Today the world turned to watch the memorial of former president “Tata” Nelson Mandela. Nelson Mandela was a freedom fighter whose life’s devotion to seek the freedom of his people made him loved by the world over. He was a pivotal martyr for the people of South Africa who, at the time, were oppressed under the apartheid regime. His political presence began in 1951 and worked relentlessly for 43 years before his dream was achieved. He will always be remembered as the person who shaped history and changed the future of millions of people in generations past, present and to come.
Over 100 delegates from 90 countries flew from around the world to celebrate the life of Nelson Mandela. Speakers included presidents, religious leaders and influencers in the world. The most notable speech however was not made by South Africa’s own president but the president of the United States, Barack Obama. His kind and intelligent words, allowed listeners to adorn and appreciate the life Mandela lived for this country. He spoke of the hardships and triumphs Mandela was faced with and the ripples his life leaves to those left behind. It was an amazing part of this momentous occasion. One aspect of the memorial which shocked many was the “boo’s” of the people each time current president Jacob Zuma was on the big screens within the stadium. The lack of respect he received throughout his speech was ever present and the unease at which his speech was read (emphasis on read) was evident that the country no longer sees him as the leader of our nation.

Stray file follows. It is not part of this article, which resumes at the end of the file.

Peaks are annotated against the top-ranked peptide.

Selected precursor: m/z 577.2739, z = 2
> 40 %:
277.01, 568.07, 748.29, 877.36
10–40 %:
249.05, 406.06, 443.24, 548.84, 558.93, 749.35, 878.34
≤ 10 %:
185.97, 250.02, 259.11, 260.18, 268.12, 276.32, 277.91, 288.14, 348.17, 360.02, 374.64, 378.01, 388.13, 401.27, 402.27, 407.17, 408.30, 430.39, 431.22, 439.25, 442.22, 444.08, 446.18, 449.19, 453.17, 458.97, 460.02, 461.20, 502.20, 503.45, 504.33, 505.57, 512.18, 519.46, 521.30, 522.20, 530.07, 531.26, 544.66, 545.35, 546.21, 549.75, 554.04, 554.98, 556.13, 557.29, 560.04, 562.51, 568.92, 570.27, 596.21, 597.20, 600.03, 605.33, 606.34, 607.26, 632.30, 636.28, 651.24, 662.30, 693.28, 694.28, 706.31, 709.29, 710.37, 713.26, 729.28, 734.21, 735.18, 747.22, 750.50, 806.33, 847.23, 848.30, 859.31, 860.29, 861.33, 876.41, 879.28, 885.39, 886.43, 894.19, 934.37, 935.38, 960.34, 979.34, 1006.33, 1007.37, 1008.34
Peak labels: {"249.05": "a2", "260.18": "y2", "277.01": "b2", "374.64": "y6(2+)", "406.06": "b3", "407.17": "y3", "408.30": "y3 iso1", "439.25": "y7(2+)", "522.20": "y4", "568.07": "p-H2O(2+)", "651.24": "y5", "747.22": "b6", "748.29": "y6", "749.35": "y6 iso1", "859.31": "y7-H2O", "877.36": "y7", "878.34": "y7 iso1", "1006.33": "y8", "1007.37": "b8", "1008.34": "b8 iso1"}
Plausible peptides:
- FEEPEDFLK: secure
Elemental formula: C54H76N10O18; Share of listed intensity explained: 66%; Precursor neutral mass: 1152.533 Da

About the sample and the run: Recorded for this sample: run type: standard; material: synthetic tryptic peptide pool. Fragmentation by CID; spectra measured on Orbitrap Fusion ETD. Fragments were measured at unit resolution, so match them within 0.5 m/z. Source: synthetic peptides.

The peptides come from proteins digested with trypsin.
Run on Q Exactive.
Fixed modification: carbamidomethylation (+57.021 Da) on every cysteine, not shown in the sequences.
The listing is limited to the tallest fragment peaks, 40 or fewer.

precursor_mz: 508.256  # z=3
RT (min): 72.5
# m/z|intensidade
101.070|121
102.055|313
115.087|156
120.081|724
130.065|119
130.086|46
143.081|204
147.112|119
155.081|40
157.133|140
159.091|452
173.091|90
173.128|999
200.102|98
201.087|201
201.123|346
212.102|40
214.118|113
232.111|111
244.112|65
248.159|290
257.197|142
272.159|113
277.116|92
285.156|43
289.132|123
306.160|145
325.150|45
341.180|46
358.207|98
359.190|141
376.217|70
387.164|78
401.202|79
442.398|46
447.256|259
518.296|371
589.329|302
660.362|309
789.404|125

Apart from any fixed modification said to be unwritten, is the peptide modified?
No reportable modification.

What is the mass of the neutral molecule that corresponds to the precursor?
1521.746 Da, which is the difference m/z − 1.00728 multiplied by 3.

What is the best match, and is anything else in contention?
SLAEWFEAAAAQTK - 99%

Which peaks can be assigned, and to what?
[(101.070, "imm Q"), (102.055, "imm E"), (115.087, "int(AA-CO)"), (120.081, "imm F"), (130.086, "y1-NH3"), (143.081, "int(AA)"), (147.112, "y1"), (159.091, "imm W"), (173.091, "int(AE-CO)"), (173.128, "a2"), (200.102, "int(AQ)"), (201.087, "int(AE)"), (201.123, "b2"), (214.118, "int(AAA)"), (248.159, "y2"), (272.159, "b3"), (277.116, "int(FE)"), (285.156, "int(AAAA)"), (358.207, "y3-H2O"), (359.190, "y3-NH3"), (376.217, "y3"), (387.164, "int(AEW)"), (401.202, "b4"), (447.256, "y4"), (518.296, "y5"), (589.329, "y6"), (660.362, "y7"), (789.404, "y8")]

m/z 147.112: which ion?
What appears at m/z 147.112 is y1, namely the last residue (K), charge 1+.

One may ask why this is so. For many South Africans facing a life of poverty, our president continuously preached of unfailing sacrifice for his country. He would rally people with the hope that the lives of the poor are bright and every penny shall be spent on creating a brighter future for them. Unfortunately for Zuma, an enquiry as to where R300 million was raised to upgrade his personal homestead has revealed an alleged misuse of state funds. It has become so publicised that the nation want answers and judgement should he be guilty. This is not the first enquiry, as Jacob Zuma was in the middle of a court hearing where he was accused of corruption when inaugurated as president. This case is still pending an outcome and will continue after his presidential tenure is over.
International investment is vital for growth of the country. Today the spotlight pointed heavily on South Africa and no doubt the reaction of the citizens towards their president will spell mistrust and further degrade the intensity of foreign investment into South Africa. The country publically humiliated its president in front of the world, proving that the leadership in South Africa is not one that is respected and trusted, it marks the turning point of a country towards radical action. Many countries have seen similar displays of belittlement of its leadership, and often this has lead to action out of desperation. It will be interesting to see if South Africa objectively seek to fulfil what Nelson Mandela strove for, or if the leadership of the country will continue to use their influence for personal gain. If you wish to hear more on the Nkandla saga that has caused such speculation of Jacob Zuma’s credibility, post on our Facebook page and I will see that it is addressed.